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  • br Hoffmann U Massaro JM D Agostino RB Sr Kathiresan

    2020-08-28


    30. Hoffmann U, Massaro JM, D’Agostino RB Sr., Kathiresan S, Fox CS, O’Donnell CJ. Cardiovascular event prediction and risk reclassification by coro-nary, aortic, and valvular calcification in the Fra-mingham Heart Study. J Am Heart Assoc 2016;5: e003144.
    31. Al-Kindi SG, Oliveira GH. Prevalence of preex-isting cardiovascular disease in patients with different types of cancer: the unmet need for onco-cardiology. Mayo Clin Proc 2016;91:81–3.
    32. Rasmussen-Torvik LJ, Shay CM, Abramson JG, et al. Ideal cardiovascular health is inversely associated with incident cancer: the Atheroscle-rosis Risk In Communities study. Circulation 2013; 127:1270–5.
    33. Pursnani A, Massaro JM, D’Agostino RB Sr., O’Donnell CJ, Hoffmann U. Guideline-based statin eligibility, cancer events, and noncardiovascular 
    34. Hitchcock W, Dess RT, Hartman HE, et al. Optimizing cardiac medications in patients with locally advanced non-small cell lung cancer un-dergoing definitive radiation. J Radiat Oncol Biol Phys 2017;99:E462.
    35. Armenian SH, Lacchetti C, Barac A, et al. Pre-vention and monitoring of cardiac dysfunction in survivors of adult cancers: American Society of Clinical Oncology Clinical Practice Guideline. J Clin Oncol 2017;35:893–911.
    36. National Comprehensive Cancer Network (NCCN) Guidelines. Non-Small Cell Lung Cancer (Version 4.2019. Available at: https://www.nccn.org/ professionals/physician_gls/pdf/nscl.pdf. Accessed May 1, 2019.
    KEY WORDS cardiac toxicity, cardiotoxicity, non–small cell lung cancer, NSCLC, radiotherapy
    APPENDIX For supplemental tables and figures, please see the online version of this DL-Homocysteine paper. Practical Radiation Oncology (2019) 9, 158-171
    www.practicalradonc.org
    Basic Original Report
    Cardiac Structure Doses in Women Irradiated for Breast Cancer in the Past and Their Use in Epidemiological Studies
    Frances K. Duane FFR RCSI, DPhil a,*, Paul McGale PhD b, Dorthe Brønnum MSc c, David J. Cutter FRCR, DPhil b,
    Sarah C. Darby PhD b, Marianne Ewertz DM, Sc d, Sara Hackett PhD e, Per Hall PhD f,g, Ebbe L. Lorenzen PhD h, Kazem Rahimi DM i,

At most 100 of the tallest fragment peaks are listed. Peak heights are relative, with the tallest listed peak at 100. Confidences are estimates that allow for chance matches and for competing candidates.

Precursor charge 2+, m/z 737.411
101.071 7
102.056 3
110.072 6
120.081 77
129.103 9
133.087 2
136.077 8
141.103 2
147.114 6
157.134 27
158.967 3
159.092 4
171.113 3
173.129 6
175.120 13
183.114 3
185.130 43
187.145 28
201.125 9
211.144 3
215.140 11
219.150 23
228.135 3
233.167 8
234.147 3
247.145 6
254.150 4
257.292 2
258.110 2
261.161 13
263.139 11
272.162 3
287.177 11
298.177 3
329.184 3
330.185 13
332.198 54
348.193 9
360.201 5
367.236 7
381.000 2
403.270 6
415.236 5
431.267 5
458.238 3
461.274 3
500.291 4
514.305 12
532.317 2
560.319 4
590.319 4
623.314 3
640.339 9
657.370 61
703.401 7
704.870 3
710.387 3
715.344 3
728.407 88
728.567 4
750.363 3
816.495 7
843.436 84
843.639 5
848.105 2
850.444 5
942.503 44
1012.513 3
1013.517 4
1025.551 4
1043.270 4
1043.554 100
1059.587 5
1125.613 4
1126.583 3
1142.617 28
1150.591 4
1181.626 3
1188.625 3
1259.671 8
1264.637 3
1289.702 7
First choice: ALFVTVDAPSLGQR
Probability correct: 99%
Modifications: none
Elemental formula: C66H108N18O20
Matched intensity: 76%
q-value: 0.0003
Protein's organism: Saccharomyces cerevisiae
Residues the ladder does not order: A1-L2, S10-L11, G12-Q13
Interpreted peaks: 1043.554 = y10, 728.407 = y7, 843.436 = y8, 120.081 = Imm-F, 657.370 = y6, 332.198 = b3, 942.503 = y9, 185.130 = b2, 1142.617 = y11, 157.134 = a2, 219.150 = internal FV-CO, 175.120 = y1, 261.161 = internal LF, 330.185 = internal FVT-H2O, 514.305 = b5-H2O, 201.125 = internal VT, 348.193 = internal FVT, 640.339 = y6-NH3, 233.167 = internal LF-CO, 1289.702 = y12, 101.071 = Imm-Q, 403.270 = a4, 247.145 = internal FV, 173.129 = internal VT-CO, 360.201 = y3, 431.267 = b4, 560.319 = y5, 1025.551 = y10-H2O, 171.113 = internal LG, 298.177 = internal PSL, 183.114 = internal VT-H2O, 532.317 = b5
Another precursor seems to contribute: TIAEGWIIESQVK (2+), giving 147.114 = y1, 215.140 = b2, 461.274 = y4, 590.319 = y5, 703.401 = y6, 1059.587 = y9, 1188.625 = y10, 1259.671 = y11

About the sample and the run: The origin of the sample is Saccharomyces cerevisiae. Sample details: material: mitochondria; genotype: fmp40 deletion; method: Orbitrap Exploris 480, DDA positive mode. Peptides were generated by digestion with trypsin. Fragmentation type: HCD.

Zhe Wang PhD a, Samantha Warren PhD j, Carolyn W. Taylor FRCR, DPhil b
    aMedical Research Council Population Health Research Unit, Nuffield Department of Population Health, University of Oxford, United Kingdom; bClinical Trial Service Unit, Nuffield Department of Population Health, University of Oxford, United Kingdom; cCentre for Clinical Research, North Denmark Regional Hospital/Department of Clinical Medicine, Aalborg University, Hjørring, Denmark; dDepartment of Oncology, Odense University Hospital, Institute of Clinical Research, University of Southern Denmark, Denmark; eCRUK/MRC Oxford Institute for Radiation Oncology, Gray Laboratories, University of Oxford, United Kingdom; fDepartment of Medical Epidemiology and Biostatistics, Karolinska Institute, Stockholm, Sweden; gDepartment of Oncology, South General Hospital, Stockholm, Sweden; hLaboratory of Radiation Physics, Odense University Hospital, Odense, Denmark; iGeorge Institute for Global Health, University of Oxford, Oxford, United Kingdom; and jUniversity of Birmingham NHS Foundation Trust, Birmingham, United Kingdom
    Abstract
    Purpose: Incidental cardiac exposure during radiation therapy may cause heart disease. Dose-response relationships for cardiac structures (segments) may show which ones are most sensitive to radiation. Radiation-related cardiac injury can take years to develop; thus, studies need to involve women treated using 2-dimensional planning, with segment doses estimated using a typical computed tomography (CT) scan. We assessed whether such segment doses are accurate enough to use in dose-response relationships using the radiation therapy charts of women with known segment injury. We estimated interregimen and interpatient segment dose variability and segment dose correlations.
    Sources of support: This work was funded by a Medical Research Council UK Clinical Research Fellowship grant, and a research contract to the University of Oxford under the Department of Health Policy Research Programme (Studies of Ionising Radiation and the Risk of Heart Disease). Frances K. Duane, Carolyn W. Taylor, and Sarah C. Darby received funding from Cancer Research UK (grant C8225/A21133), the British Heart Foundation Centre for Research Excellence, Oxford (grant RE/13/1/30181), and core funding from Cancer Research UK, the UK Medical Research Council, and the British Heart Foundation to the Oxford University Clinical trial Service Unit (grant MC_U137686858). Samantha Warren received funding from Cancer Research UK (grant C5255/A15935). Kazem Rahimi received funding from National Institute for Health Research, Oxford Biomedical Research Centre, and a National Institute for Health Research Career Development Fellowship. Conflicts of interest: The authors have no conflicts of interest to disclose.